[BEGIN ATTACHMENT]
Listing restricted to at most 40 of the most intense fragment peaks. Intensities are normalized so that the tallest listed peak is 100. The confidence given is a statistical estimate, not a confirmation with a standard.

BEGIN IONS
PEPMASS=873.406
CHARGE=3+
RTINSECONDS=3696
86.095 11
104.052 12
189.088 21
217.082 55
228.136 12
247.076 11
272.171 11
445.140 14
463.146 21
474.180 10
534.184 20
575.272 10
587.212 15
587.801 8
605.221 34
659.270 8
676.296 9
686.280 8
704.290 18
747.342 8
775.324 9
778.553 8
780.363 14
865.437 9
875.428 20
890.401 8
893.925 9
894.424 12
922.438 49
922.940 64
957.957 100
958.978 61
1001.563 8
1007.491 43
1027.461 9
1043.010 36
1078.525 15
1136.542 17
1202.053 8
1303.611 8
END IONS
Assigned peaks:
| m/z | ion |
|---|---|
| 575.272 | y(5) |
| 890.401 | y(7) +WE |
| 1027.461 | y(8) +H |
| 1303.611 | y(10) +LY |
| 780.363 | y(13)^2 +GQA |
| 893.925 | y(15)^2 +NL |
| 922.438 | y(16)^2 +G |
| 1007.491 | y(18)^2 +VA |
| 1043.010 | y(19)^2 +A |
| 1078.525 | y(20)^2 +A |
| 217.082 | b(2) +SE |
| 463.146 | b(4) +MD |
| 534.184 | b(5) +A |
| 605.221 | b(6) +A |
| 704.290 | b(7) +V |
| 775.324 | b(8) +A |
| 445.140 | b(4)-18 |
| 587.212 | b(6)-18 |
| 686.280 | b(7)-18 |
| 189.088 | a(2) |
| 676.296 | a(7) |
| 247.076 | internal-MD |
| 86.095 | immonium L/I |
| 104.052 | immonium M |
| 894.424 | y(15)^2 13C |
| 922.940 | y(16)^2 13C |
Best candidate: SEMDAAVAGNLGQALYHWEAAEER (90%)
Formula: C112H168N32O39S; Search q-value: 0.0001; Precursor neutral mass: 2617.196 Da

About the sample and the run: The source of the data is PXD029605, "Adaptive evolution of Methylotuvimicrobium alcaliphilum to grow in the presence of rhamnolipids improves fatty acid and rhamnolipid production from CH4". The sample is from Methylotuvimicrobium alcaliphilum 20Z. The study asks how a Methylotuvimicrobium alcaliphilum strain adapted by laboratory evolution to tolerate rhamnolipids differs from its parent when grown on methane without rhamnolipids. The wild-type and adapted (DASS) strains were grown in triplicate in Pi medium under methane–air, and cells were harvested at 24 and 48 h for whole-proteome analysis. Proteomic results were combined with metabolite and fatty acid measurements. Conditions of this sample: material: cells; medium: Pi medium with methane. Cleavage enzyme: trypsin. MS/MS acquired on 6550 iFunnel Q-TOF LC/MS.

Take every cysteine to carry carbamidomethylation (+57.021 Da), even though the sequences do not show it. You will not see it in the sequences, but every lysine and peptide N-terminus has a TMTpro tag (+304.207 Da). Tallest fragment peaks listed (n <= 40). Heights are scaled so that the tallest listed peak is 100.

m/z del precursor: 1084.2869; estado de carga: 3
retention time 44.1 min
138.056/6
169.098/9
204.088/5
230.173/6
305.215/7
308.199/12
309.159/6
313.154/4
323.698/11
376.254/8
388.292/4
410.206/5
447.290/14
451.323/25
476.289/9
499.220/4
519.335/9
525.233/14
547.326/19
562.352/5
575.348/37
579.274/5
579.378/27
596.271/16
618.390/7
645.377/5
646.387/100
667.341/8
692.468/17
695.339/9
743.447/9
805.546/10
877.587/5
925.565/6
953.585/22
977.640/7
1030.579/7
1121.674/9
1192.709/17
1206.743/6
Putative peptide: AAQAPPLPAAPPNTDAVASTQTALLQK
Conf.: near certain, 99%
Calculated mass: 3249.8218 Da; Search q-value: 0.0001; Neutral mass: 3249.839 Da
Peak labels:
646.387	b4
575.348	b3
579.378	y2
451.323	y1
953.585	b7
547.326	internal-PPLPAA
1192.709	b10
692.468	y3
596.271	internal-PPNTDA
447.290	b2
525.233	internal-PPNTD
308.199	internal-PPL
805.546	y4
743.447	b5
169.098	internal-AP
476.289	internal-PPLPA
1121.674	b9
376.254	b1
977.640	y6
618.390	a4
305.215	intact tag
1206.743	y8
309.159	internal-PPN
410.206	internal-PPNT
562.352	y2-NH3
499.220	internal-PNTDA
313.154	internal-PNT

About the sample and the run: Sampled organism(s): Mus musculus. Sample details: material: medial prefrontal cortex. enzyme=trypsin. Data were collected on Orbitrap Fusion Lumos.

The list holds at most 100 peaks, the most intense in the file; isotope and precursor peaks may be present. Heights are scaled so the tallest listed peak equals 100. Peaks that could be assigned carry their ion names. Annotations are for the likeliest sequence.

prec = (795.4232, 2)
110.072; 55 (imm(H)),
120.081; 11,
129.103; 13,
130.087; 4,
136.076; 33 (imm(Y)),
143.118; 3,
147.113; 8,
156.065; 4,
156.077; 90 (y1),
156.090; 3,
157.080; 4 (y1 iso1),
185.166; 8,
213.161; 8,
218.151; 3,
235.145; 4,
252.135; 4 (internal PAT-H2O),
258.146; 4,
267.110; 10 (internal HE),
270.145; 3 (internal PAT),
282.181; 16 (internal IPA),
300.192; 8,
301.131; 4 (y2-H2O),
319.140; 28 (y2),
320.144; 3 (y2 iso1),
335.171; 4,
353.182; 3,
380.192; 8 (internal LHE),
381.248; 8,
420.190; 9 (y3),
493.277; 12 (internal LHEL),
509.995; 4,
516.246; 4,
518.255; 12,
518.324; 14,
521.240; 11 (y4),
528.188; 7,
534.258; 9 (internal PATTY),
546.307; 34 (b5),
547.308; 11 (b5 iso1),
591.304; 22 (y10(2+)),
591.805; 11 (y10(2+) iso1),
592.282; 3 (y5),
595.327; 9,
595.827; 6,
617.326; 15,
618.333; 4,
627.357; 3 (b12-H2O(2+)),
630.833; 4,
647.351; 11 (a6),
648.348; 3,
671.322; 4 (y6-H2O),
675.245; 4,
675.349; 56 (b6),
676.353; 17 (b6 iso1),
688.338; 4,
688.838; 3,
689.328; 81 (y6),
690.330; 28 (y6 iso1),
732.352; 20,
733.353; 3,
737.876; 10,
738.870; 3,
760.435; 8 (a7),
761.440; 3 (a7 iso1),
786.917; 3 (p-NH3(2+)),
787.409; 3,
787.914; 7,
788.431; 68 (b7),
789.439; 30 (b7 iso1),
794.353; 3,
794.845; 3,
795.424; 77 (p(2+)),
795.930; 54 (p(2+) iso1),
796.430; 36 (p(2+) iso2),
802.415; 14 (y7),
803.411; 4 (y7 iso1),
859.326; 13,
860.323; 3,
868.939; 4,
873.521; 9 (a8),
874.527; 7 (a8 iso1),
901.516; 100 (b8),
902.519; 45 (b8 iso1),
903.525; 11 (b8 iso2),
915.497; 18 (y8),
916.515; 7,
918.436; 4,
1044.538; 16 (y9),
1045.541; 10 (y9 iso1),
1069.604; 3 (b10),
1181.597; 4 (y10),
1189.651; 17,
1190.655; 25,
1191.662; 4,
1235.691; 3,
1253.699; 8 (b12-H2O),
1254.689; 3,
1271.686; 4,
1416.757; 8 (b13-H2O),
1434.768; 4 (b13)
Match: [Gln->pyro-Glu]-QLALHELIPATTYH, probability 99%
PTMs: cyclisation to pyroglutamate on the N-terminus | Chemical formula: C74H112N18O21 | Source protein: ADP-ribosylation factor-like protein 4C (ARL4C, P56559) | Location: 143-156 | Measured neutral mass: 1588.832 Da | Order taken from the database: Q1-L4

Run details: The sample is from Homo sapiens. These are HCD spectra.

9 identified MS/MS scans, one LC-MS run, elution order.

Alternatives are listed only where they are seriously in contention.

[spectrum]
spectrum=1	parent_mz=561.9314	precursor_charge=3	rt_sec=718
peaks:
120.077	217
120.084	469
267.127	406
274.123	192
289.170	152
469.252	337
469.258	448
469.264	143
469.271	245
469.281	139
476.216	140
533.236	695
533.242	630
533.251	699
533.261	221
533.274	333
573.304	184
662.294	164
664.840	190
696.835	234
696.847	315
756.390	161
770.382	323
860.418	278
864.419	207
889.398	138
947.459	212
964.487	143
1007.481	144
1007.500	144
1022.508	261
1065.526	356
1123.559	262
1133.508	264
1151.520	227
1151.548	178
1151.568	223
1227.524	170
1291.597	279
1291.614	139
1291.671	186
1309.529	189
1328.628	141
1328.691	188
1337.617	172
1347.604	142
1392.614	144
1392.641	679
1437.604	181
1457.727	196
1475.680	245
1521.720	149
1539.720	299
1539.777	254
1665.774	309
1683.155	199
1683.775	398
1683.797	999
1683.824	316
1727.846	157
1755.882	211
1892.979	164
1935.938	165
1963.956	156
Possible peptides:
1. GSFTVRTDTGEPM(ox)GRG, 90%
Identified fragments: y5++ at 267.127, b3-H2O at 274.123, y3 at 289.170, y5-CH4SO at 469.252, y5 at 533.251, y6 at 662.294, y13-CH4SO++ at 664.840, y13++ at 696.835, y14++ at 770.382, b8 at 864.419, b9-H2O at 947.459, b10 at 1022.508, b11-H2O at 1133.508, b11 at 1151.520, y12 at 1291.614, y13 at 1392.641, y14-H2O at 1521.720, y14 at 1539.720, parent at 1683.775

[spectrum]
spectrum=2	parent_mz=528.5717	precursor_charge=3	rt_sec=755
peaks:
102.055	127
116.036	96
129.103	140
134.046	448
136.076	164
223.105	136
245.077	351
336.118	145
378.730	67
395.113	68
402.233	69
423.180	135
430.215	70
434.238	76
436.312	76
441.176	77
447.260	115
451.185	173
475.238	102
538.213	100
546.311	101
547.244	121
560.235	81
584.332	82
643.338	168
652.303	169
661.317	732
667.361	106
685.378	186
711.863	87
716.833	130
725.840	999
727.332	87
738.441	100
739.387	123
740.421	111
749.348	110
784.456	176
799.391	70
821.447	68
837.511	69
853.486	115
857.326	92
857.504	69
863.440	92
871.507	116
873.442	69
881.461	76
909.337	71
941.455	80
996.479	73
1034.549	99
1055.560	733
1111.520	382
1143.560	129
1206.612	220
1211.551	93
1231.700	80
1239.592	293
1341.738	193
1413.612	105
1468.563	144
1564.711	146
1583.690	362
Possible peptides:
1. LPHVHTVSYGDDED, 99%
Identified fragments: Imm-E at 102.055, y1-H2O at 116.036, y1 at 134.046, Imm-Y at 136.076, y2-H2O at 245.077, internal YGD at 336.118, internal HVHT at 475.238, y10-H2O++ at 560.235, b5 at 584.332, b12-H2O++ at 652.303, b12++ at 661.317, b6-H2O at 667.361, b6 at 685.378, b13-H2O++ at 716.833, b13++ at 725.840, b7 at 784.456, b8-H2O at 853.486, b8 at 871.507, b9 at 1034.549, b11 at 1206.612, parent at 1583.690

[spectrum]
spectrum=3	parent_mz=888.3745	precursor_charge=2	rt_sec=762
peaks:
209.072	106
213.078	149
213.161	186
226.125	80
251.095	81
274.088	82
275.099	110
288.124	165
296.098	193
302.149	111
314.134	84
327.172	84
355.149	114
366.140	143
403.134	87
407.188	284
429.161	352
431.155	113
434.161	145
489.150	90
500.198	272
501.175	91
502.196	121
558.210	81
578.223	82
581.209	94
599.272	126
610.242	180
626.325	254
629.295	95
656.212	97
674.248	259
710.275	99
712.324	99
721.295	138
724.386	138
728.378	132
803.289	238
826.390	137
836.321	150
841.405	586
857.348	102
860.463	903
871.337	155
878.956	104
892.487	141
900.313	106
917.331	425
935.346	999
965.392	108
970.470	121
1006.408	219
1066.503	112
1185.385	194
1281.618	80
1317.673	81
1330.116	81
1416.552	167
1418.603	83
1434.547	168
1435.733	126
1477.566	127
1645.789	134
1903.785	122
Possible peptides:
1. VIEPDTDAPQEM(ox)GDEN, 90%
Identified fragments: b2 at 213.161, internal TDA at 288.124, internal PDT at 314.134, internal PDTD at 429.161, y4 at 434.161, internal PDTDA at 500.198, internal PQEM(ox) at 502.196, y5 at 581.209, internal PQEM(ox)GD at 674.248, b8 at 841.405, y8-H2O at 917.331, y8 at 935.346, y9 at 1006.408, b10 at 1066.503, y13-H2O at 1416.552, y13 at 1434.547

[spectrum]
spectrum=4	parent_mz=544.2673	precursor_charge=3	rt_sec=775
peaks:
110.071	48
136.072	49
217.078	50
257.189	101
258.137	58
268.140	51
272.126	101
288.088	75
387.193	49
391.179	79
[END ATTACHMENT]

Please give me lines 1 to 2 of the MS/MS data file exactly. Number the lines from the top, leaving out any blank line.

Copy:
Listing restricted to at most 40 of the most intense fragment peaks. Intensities are normalized so that the tallest listed peak is 100. The confidence given is a statistical estimate, not a confirmation with a standard.

BEGIN IONS